Marriage: An Economic Perspective

Posted by Nick Niesen on October 27th, 2010

February 15th, 2006
by Elif Ozdemir

Is there a correlation between marriage and business trade?
When all's been said and done after February 14, what is most in the minds of people smitten by love is "What could be the next best thing?" For any man, after months and months of extravagant spending and nagging from his significant other, the ultimate end of dating has to be realized, if not immediately in the near future. It's high time to talk marriage, since entering a relationship is like doing business. Every one has to make risks. Every one has to make an investment. It should be considered that economists run after investments that are tangible. Economists can never measure emotional investment.

So why do people marry? It's been a phenomenon in western societies for couples to live in together without the benefit of saying "I do." What's the underlying economic reason behind marriage?

A research by professors from Ohio State University queried some 9,000 people from the baby boom generation (those who are fifty years of age up) about the economic aspects and advantages of marrying. The study found out that marriage gives an overall positive effect on an individual's social and income status compared to someone who's living a single life. For example, a married individual experiences an increase in personal wealth. This data can also be interpreted in another way. Why? Because when one marries, one's income and property also becomes the income and property of his or her partner. That is one advantage of facing the altar. Marriage law binds a man and woman as husband and wife like no other. Think. What could be the details that Hollywood stars scuttle over during the dissolution of their marriage?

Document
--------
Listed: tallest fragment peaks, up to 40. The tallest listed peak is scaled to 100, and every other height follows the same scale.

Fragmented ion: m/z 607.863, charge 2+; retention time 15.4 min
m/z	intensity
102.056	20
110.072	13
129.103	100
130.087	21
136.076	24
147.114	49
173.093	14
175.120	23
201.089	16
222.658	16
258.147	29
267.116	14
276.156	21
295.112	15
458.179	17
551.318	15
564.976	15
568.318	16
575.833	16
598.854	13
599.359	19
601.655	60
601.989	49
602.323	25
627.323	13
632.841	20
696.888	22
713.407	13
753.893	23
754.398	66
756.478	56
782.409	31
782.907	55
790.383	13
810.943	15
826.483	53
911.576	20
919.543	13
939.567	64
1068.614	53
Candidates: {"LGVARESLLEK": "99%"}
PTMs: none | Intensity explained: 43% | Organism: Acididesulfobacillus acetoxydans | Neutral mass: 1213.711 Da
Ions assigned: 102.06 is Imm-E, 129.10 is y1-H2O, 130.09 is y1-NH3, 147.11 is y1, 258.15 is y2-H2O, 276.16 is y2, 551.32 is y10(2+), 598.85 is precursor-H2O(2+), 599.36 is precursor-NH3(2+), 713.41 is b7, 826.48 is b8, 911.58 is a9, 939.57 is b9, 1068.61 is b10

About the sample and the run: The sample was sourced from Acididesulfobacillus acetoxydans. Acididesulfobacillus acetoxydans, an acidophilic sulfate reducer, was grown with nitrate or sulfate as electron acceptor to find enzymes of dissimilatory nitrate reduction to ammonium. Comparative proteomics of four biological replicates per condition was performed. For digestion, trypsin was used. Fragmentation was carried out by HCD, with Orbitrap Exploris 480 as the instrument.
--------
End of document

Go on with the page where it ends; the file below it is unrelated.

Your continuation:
When they do get hitched, couples have more to look forward to economically speaking. The rate for residential property rises every year as more and more people move from the rural areas to urban centers. It is expected that the cost for basic necessities like food and clothing will also increase. And when the marriage produces an offspring or more, the expenditures will climb threefold. Serious cases of dalliances with other people were not included in the study.

The other thing that the research tells is that the economic benefits of marriage are higher for a person marrying a "winner," meaning the partner is not necessarily rich but very able. That is a contrast for someone who marries someone who didn't finish high school or has some form of disability.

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Nick Niesen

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Nick Niesen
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